Buddhism, Community, Lao Tradition, Thai Tradition

The End of Buddhist Lent Day at Wat Greensboro

Yesterday October 23rd marked the end of the three month rains retreat, and today was Ok Punsa or the end of Buddhist Lent Day at our local temple Wat Greensboro.  The tradition of Buddhist Lent or the annual three-month Rains Retreat known in Laos and Thailand as Punsa, which dated back to the early Buddhism in ancient India.  This is the time where monks spent three months of the annual rainy season in permanent dwellings. This is to avoid unnecessary traveling during the period when crops were still new for fear they might accidentally step on young plants. It was believed that in the ancient time, the Lord Buddha left earth for 3 months to visit his mother up in heaven.  He wanted to show his gratitude by chanting for her during this Lent period, and the day of Ork Punsa was the day that he returned to earth.  All the people came to greet him, as we carried the tradition to this day by gathering at our local temple to celebrate his returned.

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The money trees or Tun Phapa were presented to the temple by individuals, this time we had 2 trees and a total of $415.

Aperture Priority, EF 24-105mm f/4L IS USM lens, f/4, 1/320sec, ISO-100, exposure bias 0, focal length 105mm, pattern metering

As I’ve mentioned in my previous post, according to our Buddhist belief Tuk Badt or Alms giving is believed by many that it’s a Boun (merit making) of life, that they will live a long and healthy life. Below is a picture of items for alms giving.

Aperture Priority, EF 24-105mm f/4L IS USM lens, f/4, 1/100sec, ISO-100, exposure bias 0, focal length 88mm, pattern metering

Today’s Alms giving is called Tuk Badt Tayvo.  It’s an old Thai tradition of Alms giving where the Buddhist worshipers would lineup and the monks come by to collect Alms.  The line was lead by a Buddha statue, then followed by monks.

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A Buddhist worshiper offering alms to an American monk.

Aperture Priority, EF 24-105mm f/4L IS USM lens, f/4, 1/100sec, ISO-100, exposure bias 0, focal length 65mm, pattern metering
Aperture Priority, EF 24-105mm f/4L IS USM lens, f/4, 1/125sec, ISO-100, exposure bias 0, focal length 65mm, pattern metering

The next religious event coming up is Thot Kathin, one of the biggest religious events of the year.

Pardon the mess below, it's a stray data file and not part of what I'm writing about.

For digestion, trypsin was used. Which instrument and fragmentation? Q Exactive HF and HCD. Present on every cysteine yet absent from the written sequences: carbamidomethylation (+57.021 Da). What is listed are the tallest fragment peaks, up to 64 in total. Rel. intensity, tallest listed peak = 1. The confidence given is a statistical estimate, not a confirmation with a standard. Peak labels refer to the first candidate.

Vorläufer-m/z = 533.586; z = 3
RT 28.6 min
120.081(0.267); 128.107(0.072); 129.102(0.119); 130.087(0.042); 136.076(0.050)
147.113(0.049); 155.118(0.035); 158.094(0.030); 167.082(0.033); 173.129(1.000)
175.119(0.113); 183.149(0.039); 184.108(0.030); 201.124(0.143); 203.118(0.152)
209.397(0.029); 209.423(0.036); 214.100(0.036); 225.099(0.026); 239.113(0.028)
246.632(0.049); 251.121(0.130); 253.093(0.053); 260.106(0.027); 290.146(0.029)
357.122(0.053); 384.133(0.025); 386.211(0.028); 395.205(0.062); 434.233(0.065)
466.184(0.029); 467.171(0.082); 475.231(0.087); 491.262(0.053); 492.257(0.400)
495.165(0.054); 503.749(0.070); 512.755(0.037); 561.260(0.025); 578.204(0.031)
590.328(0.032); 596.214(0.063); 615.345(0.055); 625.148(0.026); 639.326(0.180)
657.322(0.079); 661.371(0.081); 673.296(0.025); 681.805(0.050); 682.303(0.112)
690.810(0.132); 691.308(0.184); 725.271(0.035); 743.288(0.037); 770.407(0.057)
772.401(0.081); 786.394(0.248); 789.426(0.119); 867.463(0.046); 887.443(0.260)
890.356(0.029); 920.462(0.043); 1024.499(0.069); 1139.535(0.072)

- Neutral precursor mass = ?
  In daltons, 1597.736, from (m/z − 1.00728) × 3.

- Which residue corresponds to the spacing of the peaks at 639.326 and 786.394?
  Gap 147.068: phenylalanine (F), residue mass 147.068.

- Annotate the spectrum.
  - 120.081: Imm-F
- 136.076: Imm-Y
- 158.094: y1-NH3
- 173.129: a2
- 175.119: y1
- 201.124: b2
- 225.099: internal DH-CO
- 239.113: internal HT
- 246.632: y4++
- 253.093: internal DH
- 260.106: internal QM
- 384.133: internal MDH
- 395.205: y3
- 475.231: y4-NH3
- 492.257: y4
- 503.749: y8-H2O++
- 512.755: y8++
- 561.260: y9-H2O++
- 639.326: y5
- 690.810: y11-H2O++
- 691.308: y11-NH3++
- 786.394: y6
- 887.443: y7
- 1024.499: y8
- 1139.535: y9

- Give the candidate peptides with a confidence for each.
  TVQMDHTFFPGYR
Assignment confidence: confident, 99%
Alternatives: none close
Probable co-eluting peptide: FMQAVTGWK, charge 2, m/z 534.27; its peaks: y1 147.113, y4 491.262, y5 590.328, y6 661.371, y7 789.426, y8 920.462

12 thoughts on “The End of Buddhist Lent Day at Wat Greensboro”

  1. We did this in the Isaan yesterday morning – at 7 a.m. – and I’m not even a Buddhist. But Mrs S and her family are. Mrs S and her daughter (my step daughter) looked beautiful, the event was a great community occassion, and good fun and feelings were experienced by all. Then we came home and went back to bed!
    Enjoyed your post.
    Wat Greensboro looks very similar to what we have here, although probably it’s rather more affluent.

    Hav a nice day, Boonie

    1. Hi Boonie, 7 am is a bit early. In the US, the people start to gather around 9:30 am and the ceremony don’t start until 10 am.

      I think the temple here look more pretty from the inside out, I guess just like people. Most Buddhist temples in the US are older home converting into temple and our temple is the same way. This temple is a Khmer/Thai temple, the service is done in Thai and Khmer but there are many Lao worshipers that attend there.

  2. It is always interesting to see your posts Nye. This one tells about a subject I know very little of. It is good to learn .
    You have caught the most beautiful color and light in the last image with the good balance between foreground and background.

    1. Hi Carsten, thanks for the feed back. I wasn’t sure about the last photo as the 11 am morning sun was so bright and I see now that photography is very subjective. I’m glad that you find the post interesting, it’s more of who I am and our tradition. 🙂

  3. I so enjoy your posts about various aspects of your life. You’ve crafted a blog that is both tasty and nutritious–no empty calories here. There is always something beautiful to look at. Marigolds in the alms offering, for example. I always depart feeling well-fed.

    1. Hi Geni, thanks. It’s a part of our tradition and I’m glad that we were able to bring it with us. As you can see that the Eastern philosophy is making its way into the Western world.

    1. Jeffrey, I wish I was in Laos for event such as this. The most festive part during this time of the year is Boun Souang Heua (boat race), and Boun That Luang coming up.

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